2. If HR does a general on-board session for all new hires (rather than leave it up to each hiring manager) make sure you include a blurb in their literature about what your team does… get in front of new people before they learn misinformation.

        3. Make sure that your people have scripts or guidelines on how they communicate so that they don’t give the impression they are doing the work, if in reality they are a liaison or project manager.

      6. Doubleblankie*

        I work in a team where we really needed more understanding of what we did, so we invited the whole organisation to a briefing session (repeated 4 times). It was good, but because attendance was obviously voluntary, we had a lot of attendees we already worked closely with, and some teams we wanted to attend didn’t come. A couple of people came and still didn’t really understand. Overall I think it was worthwhile though.

  14. Cat Wrangler*

    #1: I don’t drink coffee, but I’ve worked for companies where I as “the woman” was expected to make it for everyone else. They would get one warning: I don’t drink this, so I don’t know how much potting soil to put in the paper thingy.

    If they persisted, well, they’d been warned.

    (They’d get me with the tea thing, though. One call of “How long do I microwave the water for?” and I’d be out of my chair in a nanosecond.)

    1. valentine*

      One call of “How long do I microwave the water for?” and I’d be out of my chair in a nanosecond.
      Why?

      I just adore “potting soil”.

      1. Akcipitrokulo*

        Tea isn’t made with microwaved water. It ruins it. I suppose if kettle were broken and you didn’t have a pot to boil water in instead…. but nah. Would have to be a dire emergency to use microwaved water. (I believe it’s to do with the aeriation of the water.)

        1. Justme, the OG*

          So let them ruin their own tea and use microwaved water. I still don’t see why Cat Wrangler would have to get up to fix their mistake.

          1. Akcipitrokulo*

            I think their point was that if co-worker were making tea FOR THEM and co-worker made microwave water comment, then they would immediately fix their own :)

            Colleague: want tea?
            CW: yes please
            Colleague: how long to I micro the water?
            CW: imitation of the Flash to do her own

          2. New Jack Karyn*

            I think the point is that Cat Wrangler can’t stand to know about tea-making done *wrong*, so on her own, she’s jetting over to fix it. Not that they’re making her, or even truly expecting her to, just that it’s nails-on-a-chalkboard to her.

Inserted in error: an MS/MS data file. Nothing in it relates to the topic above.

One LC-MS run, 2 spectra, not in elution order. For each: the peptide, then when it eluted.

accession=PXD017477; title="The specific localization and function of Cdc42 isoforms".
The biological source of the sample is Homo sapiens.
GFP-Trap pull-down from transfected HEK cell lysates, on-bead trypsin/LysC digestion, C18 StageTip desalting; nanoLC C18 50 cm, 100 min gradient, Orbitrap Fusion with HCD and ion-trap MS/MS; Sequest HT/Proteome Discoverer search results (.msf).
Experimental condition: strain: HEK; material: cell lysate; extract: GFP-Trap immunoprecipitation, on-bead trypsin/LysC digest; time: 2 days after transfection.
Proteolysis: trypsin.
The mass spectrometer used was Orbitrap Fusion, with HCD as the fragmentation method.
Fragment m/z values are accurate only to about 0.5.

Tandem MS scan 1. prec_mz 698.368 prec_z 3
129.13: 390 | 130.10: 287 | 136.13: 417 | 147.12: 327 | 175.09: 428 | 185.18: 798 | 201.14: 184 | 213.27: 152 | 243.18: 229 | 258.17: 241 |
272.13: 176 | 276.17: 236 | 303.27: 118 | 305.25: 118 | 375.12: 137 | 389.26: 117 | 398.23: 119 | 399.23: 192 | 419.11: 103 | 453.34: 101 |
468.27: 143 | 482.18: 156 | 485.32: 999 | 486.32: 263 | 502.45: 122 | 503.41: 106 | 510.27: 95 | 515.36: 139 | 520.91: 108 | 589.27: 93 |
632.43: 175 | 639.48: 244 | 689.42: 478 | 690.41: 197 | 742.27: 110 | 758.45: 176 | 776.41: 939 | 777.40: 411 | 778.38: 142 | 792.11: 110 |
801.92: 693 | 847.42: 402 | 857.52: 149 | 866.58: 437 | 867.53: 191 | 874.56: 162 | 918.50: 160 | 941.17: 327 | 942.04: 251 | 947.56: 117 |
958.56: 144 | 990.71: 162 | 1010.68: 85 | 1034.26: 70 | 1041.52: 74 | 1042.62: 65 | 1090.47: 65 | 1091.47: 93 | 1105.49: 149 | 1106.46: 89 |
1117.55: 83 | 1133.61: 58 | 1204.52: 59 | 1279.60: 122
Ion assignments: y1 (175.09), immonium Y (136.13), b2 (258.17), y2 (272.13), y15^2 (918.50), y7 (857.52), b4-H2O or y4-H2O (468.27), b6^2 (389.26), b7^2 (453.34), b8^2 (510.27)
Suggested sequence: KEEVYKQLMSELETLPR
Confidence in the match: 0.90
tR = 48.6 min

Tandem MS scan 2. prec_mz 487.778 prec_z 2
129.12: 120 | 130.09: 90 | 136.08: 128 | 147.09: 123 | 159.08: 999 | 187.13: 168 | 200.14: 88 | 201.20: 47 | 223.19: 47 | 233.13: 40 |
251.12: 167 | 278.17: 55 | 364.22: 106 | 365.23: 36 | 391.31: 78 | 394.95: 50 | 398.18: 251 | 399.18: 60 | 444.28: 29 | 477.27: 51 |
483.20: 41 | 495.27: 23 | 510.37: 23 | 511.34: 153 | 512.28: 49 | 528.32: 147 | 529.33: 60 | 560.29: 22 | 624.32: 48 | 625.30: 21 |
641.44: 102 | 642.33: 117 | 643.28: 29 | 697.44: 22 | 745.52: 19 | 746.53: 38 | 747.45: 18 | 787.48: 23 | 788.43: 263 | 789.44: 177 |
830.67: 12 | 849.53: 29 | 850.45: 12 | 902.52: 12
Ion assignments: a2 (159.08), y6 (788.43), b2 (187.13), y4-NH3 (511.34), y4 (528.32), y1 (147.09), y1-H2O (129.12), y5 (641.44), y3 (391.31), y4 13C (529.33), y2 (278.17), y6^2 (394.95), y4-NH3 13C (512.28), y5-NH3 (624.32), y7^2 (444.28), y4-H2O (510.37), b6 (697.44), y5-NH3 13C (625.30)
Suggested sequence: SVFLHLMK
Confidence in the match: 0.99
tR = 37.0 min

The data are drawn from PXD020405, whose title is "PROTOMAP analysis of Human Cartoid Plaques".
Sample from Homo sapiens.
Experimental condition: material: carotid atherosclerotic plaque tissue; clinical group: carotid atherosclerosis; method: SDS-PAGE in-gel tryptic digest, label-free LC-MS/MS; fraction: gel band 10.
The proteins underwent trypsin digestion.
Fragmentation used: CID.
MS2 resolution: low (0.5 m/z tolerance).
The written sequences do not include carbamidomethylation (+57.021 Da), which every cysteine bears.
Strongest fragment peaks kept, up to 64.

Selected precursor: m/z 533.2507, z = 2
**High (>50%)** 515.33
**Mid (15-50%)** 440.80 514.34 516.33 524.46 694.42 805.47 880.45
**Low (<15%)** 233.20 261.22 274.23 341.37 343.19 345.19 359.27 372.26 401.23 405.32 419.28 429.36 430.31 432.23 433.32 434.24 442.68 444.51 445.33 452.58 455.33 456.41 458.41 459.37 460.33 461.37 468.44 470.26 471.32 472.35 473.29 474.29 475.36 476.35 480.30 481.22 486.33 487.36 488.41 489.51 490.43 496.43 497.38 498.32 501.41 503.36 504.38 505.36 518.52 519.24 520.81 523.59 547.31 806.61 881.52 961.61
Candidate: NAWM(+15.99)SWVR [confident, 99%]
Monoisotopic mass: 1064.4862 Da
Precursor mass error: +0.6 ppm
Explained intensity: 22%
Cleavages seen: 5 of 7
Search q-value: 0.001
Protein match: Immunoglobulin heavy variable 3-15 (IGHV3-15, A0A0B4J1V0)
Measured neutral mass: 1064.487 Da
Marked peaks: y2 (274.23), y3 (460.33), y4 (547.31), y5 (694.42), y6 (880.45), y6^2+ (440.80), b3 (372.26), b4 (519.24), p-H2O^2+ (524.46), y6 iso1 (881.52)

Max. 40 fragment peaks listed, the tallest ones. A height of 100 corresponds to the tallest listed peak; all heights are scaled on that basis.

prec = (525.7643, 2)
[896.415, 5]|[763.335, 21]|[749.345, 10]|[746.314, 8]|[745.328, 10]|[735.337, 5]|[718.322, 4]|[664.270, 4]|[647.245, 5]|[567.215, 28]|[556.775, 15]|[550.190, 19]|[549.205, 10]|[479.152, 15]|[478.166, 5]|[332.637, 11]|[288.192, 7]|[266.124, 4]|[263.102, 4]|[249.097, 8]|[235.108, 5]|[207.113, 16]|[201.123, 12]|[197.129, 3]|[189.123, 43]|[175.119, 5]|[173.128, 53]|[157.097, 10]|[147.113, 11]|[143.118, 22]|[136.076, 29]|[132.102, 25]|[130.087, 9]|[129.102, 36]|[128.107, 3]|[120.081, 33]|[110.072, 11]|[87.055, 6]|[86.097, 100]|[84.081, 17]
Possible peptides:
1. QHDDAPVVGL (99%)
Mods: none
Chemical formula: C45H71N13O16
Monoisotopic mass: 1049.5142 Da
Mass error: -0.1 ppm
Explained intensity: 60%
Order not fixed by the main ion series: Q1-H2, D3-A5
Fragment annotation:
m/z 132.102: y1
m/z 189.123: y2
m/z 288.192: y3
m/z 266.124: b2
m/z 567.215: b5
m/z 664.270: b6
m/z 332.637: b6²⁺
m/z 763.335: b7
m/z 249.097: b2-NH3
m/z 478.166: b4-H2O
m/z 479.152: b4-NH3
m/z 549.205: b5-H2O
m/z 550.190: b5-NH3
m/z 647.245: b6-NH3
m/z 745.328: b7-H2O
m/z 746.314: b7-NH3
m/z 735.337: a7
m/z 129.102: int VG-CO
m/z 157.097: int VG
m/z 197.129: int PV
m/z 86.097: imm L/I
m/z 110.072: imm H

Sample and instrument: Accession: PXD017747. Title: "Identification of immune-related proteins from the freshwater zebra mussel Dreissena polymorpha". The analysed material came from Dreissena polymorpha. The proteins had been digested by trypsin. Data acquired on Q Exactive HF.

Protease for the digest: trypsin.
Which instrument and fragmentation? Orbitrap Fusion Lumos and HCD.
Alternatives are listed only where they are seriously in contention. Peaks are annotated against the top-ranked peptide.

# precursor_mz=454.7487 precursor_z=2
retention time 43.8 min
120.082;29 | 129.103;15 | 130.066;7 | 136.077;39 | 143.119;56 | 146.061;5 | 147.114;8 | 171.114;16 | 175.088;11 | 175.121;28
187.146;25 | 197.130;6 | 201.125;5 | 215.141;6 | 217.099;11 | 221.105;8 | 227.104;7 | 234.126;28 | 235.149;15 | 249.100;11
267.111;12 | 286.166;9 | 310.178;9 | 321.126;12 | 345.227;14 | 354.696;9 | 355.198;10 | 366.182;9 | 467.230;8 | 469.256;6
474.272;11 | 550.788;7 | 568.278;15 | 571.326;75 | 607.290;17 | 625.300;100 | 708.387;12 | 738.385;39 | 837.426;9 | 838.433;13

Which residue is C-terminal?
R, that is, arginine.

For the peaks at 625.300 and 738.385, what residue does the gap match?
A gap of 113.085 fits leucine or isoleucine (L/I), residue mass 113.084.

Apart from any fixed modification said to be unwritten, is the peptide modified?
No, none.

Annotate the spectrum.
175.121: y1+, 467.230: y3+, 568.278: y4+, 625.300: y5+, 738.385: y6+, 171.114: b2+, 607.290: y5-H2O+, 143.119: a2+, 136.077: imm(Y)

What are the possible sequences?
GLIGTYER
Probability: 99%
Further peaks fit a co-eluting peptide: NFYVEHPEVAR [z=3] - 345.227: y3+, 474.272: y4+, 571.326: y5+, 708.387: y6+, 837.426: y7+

2. General von Klinkerhoffen*

        Britons don’t microwave water, er, ever. When we see USians do so (on tv, say) there’s a collective sharp intake of breath that makes the ravens fly, screaming, from the Tower.

        1. Carlie*

          But it’s boiled water. The manner of heating really doesn’t matter. I would guess no one could tell them apart in a blind taste test. I can see that it ruins the ritual, but it’s 212 degree water no matter how it got there.
          (That said, although I’m happy to microwave my cup, I just got a wave of “ugh” reading below about reboiling a kettle of water that was already boiled and cooled once,so to each their own.)

          1. Carlie*

            Argh, hit submit too soon. Was going on to say that regardless of preference, OP should be wary of making it badly or claiming not to know how, because coworker sounds like the type who would then insist on teaching them how to do it to their specifications. The only way to win is to refuse to play.

          2. Oxford Comma*

            It does make a difference. I don’t know the science behind it or if there’s science behind it, but (and I can’t believe I’m writing this), a couple of friends were arguing about it and we did do a blind taste test, because we are just that geeky and we could discern a difference. Maybe it depends on the microwave. But after that, I always use either an electric or traditional kettle for tea making.

            All of these suggestions for messing up the tea so you’re not asked to do it again seem very passive-aggressive. They also aren’t guaranteed good results. The second co-worker could very well start insisting that the OP do it again or do it right this time. I think the OP is better off going the direct route.